National Nurses Week Recognizes Dedicated Care, Healing Nurses Provide to Communities

The World Health Organization (WHO) declared 2020 the "Year of the Nurse…" in honor of Florence Nightingale's 200th birthday, celebrated on May 12, 2020. This was proposed at a WHO meeting in January of 2019, over one year before COVID-19 would become significantly impactful around the globe. Little did WHO officials know at that time exactly how much the world would come to depend on nurses in 2020, and now into 2021, to battle back against the worst pandemic seen in a century.

Nurse with patient

National Nurses Day is celebrated annually on May 6 in the U.S. as the kickoff to National Nurses Week, which is May 6 – 12. This is generally a week of celebration, recognition and reflection for nurses across the U.S. in hospitals, health care facilities and innumerable other settings where nurses practice. This week is encompassing of all nurses across the spectrum of licensure and certification. It's a time for health systems, colleagues and the general public to provide some recognition for the selfless dedicated efforts of nurses to provide care, healing and comfort to our communities.

This past year has seen dogged determination amongst nurses at all levels of patient care, research and clinical practice to provide the best possible evidence-based interventions for our patients across the health care continuum. Nursing has shouldered a significant brunt of the COVID-19 pandemic on the frontlines of trying to prevent significant morbidity and mortality throughout the globe and exceedingly so here in the U.S. There have been countless hours worked, tears shed, assessments, office visits, treatment protocols and interventions developed, hands held and last breaths witnessed since this pandemic began. All of this was done because of what drove us into humanities and patient care in the first place. It's our inherent need to provide comfort and healing for our fellow human that brings us back every day, despite risks that we incur to our own health at times.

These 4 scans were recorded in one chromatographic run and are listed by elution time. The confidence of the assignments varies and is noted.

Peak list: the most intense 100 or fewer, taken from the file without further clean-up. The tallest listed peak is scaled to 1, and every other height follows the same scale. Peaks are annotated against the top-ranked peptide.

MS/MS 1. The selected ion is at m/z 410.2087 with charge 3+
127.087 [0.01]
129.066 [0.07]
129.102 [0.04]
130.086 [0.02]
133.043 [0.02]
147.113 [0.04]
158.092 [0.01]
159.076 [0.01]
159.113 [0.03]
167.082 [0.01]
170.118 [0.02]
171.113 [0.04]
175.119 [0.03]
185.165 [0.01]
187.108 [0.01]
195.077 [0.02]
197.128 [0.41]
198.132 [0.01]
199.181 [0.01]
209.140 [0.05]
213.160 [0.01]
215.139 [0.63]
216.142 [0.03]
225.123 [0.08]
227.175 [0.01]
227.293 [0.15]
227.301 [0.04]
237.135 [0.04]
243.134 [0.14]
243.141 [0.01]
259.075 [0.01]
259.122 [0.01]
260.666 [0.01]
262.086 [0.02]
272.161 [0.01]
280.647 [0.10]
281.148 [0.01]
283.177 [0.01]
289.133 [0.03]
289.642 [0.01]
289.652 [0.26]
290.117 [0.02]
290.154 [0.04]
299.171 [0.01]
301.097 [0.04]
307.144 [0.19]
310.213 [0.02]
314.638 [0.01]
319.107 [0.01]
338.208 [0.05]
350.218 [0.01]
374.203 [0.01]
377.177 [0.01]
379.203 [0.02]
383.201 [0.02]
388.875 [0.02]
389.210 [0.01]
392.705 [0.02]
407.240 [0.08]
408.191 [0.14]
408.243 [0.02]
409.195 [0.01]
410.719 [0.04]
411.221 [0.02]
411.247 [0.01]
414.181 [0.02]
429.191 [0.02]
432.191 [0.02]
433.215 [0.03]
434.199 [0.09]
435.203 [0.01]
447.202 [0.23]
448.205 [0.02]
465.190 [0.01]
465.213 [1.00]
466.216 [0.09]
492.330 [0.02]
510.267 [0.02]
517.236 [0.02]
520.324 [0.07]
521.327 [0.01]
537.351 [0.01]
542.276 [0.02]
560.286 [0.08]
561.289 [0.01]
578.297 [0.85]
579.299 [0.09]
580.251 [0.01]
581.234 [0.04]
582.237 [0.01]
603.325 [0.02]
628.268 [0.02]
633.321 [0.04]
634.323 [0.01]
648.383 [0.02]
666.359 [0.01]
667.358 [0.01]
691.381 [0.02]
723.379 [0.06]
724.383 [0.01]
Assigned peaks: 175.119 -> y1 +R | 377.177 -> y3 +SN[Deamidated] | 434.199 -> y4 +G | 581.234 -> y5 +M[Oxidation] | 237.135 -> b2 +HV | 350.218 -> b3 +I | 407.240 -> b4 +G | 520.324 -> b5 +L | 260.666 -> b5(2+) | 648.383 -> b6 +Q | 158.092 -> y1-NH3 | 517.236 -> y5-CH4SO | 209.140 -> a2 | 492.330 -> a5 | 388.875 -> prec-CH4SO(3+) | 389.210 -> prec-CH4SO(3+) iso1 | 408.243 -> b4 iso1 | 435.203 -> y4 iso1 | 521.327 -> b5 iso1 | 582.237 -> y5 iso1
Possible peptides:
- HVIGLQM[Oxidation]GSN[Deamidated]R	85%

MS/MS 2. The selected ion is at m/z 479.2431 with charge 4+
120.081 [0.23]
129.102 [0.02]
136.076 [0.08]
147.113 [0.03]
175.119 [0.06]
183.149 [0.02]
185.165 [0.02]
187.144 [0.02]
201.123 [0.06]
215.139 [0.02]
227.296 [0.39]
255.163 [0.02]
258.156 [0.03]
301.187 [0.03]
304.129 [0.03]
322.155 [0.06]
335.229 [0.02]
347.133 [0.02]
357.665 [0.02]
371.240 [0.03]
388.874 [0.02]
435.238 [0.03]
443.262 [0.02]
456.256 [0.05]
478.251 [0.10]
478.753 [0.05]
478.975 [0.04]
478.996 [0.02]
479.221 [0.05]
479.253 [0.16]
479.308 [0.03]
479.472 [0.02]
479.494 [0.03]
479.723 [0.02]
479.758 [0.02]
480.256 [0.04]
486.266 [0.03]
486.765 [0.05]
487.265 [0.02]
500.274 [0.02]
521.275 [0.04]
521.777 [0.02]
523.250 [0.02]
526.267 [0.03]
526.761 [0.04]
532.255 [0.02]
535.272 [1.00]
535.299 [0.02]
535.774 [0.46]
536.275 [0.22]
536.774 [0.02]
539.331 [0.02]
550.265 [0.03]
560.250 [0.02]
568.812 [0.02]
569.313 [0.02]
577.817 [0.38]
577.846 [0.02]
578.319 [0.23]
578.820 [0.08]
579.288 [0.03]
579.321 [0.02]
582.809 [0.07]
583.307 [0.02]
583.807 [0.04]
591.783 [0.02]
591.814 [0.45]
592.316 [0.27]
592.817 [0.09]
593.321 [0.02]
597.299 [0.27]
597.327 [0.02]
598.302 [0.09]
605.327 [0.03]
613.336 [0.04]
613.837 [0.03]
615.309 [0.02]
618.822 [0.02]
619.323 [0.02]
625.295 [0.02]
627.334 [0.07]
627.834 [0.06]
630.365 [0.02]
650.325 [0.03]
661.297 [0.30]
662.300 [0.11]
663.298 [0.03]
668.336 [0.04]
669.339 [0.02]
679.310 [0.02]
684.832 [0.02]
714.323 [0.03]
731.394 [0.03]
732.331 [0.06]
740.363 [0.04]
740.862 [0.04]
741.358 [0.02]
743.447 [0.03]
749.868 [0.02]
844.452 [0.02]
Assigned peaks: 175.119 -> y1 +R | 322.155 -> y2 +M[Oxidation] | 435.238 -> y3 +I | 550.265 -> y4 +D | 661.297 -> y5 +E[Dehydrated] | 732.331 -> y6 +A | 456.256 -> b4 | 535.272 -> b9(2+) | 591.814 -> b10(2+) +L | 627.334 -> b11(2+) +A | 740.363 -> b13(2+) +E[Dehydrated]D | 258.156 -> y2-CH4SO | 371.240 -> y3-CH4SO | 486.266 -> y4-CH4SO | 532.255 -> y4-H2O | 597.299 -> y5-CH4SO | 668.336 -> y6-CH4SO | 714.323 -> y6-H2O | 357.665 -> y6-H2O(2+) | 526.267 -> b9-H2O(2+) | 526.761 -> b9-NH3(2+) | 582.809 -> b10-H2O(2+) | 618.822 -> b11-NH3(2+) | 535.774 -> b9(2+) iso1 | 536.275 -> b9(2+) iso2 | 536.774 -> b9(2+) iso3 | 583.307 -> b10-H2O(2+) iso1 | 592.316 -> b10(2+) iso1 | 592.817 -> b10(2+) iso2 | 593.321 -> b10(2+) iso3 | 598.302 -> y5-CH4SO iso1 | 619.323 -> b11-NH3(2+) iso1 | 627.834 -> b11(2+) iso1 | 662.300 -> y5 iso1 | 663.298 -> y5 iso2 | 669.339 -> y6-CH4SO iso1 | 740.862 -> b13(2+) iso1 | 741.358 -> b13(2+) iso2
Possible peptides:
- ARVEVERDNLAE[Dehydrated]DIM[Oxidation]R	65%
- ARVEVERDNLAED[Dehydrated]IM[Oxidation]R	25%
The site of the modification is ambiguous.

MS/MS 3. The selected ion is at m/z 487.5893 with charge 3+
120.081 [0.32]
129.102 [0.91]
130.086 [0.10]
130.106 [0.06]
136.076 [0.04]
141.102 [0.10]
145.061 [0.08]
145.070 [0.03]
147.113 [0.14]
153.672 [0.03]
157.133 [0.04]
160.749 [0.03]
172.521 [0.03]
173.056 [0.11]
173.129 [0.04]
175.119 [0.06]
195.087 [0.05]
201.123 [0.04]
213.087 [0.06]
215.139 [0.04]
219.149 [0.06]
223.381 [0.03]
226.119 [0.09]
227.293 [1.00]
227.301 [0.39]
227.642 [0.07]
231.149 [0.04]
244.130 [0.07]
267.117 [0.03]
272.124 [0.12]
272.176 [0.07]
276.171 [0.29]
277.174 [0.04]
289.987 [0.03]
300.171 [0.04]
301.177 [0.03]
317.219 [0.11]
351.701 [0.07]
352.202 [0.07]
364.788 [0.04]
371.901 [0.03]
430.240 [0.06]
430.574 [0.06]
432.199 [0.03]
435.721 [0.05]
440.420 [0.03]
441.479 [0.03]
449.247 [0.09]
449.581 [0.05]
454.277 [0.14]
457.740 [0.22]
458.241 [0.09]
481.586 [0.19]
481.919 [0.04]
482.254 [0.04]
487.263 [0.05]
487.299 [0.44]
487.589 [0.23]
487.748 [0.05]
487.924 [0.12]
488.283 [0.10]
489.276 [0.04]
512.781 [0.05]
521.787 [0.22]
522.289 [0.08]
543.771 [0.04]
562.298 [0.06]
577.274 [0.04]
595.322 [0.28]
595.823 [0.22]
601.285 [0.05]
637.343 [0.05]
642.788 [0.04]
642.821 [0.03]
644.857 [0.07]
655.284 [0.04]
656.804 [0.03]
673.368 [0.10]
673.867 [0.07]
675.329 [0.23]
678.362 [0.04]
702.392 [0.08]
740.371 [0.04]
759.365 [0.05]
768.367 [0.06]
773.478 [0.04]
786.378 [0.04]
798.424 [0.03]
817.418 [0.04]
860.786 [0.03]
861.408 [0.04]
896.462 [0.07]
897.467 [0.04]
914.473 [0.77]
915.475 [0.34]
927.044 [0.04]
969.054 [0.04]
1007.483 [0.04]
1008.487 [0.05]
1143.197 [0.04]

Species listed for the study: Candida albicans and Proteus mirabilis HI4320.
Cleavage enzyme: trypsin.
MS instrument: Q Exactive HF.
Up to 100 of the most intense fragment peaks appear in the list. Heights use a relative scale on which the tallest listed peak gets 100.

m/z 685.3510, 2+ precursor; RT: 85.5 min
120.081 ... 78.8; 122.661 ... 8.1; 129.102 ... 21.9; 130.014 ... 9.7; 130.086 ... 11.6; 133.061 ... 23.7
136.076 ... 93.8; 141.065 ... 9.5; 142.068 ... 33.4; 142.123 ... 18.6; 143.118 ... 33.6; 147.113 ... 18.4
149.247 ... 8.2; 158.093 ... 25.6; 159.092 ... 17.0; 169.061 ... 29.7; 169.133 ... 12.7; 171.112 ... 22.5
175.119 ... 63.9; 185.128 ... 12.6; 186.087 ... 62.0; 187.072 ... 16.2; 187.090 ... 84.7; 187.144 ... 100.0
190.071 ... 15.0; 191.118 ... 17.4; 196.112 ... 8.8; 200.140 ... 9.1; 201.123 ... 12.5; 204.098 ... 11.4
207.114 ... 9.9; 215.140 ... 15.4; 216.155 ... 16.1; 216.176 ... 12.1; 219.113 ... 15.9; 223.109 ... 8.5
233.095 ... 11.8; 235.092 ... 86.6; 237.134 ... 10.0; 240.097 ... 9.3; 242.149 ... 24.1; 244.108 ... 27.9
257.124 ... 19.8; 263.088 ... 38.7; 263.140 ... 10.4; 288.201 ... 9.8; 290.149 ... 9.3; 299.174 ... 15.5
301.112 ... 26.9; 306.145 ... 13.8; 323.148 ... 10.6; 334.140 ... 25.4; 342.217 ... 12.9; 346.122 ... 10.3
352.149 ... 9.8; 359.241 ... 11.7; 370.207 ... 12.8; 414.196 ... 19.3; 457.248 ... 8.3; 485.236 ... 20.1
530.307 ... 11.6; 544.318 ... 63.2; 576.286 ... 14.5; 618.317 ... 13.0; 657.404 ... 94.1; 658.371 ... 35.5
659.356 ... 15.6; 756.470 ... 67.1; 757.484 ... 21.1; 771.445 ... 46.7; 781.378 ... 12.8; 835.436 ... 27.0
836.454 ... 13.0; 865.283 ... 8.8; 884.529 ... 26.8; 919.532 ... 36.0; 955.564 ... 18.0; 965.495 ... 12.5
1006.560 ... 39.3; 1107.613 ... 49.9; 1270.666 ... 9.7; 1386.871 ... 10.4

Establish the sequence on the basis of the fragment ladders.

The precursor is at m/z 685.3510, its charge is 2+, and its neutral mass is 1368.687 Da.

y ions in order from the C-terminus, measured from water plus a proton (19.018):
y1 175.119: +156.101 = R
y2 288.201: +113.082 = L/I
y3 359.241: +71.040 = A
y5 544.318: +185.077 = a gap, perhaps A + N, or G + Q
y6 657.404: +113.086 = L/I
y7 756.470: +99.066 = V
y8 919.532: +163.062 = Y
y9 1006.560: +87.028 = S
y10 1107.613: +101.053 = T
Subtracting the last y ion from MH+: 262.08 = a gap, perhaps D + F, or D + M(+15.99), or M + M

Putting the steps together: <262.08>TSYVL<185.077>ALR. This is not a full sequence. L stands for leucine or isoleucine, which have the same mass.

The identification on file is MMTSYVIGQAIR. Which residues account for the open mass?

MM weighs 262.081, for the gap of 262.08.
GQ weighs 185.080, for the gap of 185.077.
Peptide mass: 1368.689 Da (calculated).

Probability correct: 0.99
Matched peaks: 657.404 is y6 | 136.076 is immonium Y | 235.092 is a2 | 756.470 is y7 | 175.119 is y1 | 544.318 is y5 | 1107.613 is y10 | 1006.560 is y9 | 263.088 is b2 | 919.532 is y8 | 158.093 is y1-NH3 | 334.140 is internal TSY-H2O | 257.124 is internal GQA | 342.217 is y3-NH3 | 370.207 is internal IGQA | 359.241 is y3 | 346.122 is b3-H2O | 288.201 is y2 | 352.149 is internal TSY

As we look forward to this year's Nurses Week, it should be noted that the American Nurses Association and WHO have extended "The Year of the Nurse…" through the year 2021 based on the increased visibility of the contributions of nursing to humanity during this pandemic. As nurses and the health care community reflect upon the past year, we also look forward to continuing our humanitarian mission of care, compassion, education and healing. As the final line of the Nightingale Pledge states, "I will dedicate myself to devoted service for human welfare." We should all recommit our personal and professional missions to maintain the highest ideals and integrity when caring for our fellow human, all in the spirit of our modern foremother, Florence Nightingale.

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This article is authored by Adam Burget, RN